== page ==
Chronic stress is an ever-present facet of our modern lives and has been linked to a higher risk for a number of illnesses. In a 2016 study, a double-blind, randomized clinical trial was carried out on 52 people who were subjected to chronic stress and who received either 300 milligrams (mg) of ashwagandha or a placebo control twice daily.
Treatment with ashwagandha significantly reduced stress levels felt by the study subjects, as assessed by various questionnaires. At the same time, blood cortisol levels (a reliable indicator of stress levels), body weight, and body mass index (BMI) were noticeably better in the ashwagandha treatment group when compared to controls.
Similarly, 60 days of treatment with ashwagandha significantly reduced both stress and cortisol levels in 64 subjects in another double-blind, randomized, placebo-controlled clinical trial.
These studies and others indicate that ashwagandha can help to effectively and safely managing chronic stress and its consequences. Along with alleviating stress symptoms, it is also known to combat fatigue, infuse energy, and enhance powers of concentration.
Overall, ashwagandha confers a sense of rejuvenation and wellbeing.
#2 – Ashwagandha Helps Boosts Thyroid Function
Ashwagandha may be able to benefit people with low thyroid function, since animal studies show that it has a thyroid hormone balancing effect.
For instance, when ashwagandha root extract was given daily to adult mice for 20 days, researchers found that their blood levels of both thyroxine and tri-iodothyronine (T3) were increased.
Thyroxine is the hormone secreted by the thyroid gland into the blood, from where it travels to organs like the liver and kidneys and gets converted to its active form, tri-iodothyronine or T3. T3 affects almost every physiological process in the body, from growth and development to metabolism, body temperature, and heart rate.
Similarly, in a randomized clinical trial, 8 weeks of treatment with ashwagandha was seen to increase levels of thyroxine in patients with bipolar disorder.
In other words, ashwagandha appears to help correct hypothyroidism by balancing the level of thyroid hormones.
#3 – Ashwagandha Helps to Manage Blood Sugar and Insulin Levels
In a 2015 laboratory study, rats given fructose for 8 weeks showed significant increases in their blood sugar and insulin levels, along with higher insulin resistance.
However, rats treated with ashwagandha root extract along with fructose did not show these changes. In other words, the onset of diabetes-like symptoms was stopped in its tracks by ashwagandha treatment.
Separately, ashwagandha has been shown to raise the levels of the liver enzyme glucose 6-phosphatase, which is known to play a key role in controlling blood sugar levels.
#4 – Ashwagandha Neutralizes Harmful Free Radicals
In the thyroid study described earlier in which ashwagandha root extract was given daily to adult mice for 20 days, lipid peroxidation in the livers of these mice was found to be reduced as well.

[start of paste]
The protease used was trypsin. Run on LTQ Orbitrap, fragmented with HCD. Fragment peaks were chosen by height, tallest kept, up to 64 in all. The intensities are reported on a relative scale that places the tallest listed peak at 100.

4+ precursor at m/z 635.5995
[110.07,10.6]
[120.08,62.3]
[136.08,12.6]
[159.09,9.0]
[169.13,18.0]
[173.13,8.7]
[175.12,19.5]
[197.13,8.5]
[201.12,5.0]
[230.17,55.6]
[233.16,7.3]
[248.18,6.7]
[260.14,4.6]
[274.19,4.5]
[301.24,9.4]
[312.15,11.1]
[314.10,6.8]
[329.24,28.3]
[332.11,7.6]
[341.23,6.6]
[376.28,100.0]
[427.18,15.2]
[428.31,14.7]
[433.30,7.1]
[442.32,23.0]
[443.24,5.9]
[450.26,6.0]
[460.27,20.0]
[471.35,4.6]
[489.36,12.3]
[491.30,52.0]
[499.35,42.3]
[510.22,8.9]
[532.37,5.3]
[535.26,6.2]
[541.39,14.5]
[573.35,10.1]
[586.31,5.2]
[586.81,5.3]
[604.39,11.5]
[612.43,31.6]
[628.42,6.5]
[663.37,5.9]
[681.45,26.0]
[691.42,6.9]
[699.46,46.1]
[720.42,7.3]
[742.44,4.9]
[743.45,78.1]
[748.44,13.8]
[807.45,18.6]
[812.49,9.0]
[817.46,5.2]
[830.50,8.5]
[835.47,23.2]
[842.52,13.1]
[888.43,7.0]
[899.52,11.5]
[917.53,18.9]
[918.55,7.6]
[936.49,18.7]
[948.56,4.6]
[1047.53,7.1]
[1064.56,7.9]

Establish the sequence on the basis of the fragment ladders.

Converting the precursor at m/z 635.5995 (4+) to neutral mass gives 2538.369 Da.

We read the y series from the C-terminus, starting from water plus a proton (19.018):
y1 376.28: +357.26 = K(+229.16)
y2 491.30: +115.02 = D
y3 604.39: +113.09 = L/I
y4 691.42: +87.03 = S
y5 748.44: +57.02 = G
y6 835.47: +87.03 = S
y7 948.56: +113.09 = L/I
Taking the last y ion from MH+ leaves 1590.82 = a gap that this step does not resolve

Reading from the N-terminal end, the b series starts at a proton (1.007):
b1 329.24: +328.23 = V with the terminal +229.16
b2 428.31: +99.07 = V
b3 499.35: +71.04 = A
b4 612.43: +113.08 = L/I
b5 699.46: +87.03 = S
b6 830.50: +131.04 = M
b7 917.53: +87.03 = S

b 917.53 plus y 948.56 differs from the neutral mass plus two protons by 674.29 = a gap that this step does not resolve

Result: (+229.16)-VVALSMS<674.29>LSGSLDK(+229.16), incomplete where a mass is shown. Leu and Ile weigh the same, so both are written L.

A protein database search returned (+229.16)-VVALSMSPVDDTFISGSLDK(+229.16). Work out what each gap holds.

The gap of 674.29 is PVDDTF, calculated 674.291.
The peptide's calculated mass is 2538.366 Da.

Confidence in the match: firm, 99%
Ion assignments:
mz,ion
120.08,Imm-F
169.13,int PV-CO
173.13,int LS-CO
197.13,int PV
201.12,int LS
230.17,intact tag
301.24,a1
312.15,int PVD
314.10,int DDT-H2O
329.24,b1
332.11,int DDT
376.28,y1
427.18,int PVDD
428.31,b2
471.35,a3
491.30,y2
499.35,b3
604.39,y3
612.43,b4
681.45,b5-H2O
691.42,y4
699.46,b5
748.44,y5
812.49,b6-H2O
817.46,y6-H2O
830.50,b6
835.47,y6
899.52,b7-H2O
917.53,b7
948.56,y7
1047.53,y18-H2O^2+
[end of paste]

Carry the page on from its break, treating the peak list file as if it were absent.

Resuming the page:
Lipid peroxidation is the process by which harmful free radicals steal electrons from lipids that make up protective membranes in our body’s cells, damaging them and the cells they are meant to protect. In other words, treatment with ashwagandha root extract significantly reduced the extent of free radical-induced damage in the liver.
At the same time, it also enhanced the activity of other antioxidant enzymes that are found naturally in the liver, including superoxide dismutase (SOD) and catalase, thereby boosting overall antioxidant activity. Similarly, treatment with an extract of ashwagandha was seen to reduce levels of malondialdehyde – an indicator of oxidative stress – while also boosting total antioxidant capacity in mice.
#5 – Ashwagandha Helps Boost the Immune System
Laboratory evidence in mice suggests that ashwagandha can dramatically increase numbers of white blood cells, thereby boosting immune system activity. Indeed, studies have shown that ashwagandha can help prevent the immune system from becoming suppressed during chemotherapy.
Normally lower white blood cell counts occurring as a result of chemotherapy places patients at a higher risk of infections, but this risk may be reduced by ashwagandha therapy.
#6 – Ashwagandha Aids With Joint Pain
A 1991 study examined the efficacy of a herb-mineral formulation containing ashwagandha root, the stem of another medicinal herb Boswellia serrata (known as Indian frankincense or Shallaki in Sanskrit), rhizomes of Curcuma longa (turmeric) and a zinc complex in a randomized, double-blind, placebo controlled, cross-over study in patients with joint pain.
In this study, 42 patients with joint pain were randomly allocated to receive either this formulation or a placebo control for three months.
At the end of the study period, severity of pain, morning stiffness, joint score, disability score, and grip strength were all observed to be significantly lower in the group treated with the herb-mineral formulation. Side effects were minor.
In conclusion, ashwagandha is a powerful adaptogenic herb whose many researched benefits include increased stamina, relief from the effects of stress, rejuvenation, balanced thyroid hormone levels, lowered blood sugar and insulin, joint pain relief, neutralization of harmful free radicals, and a powerful boost to the immune system.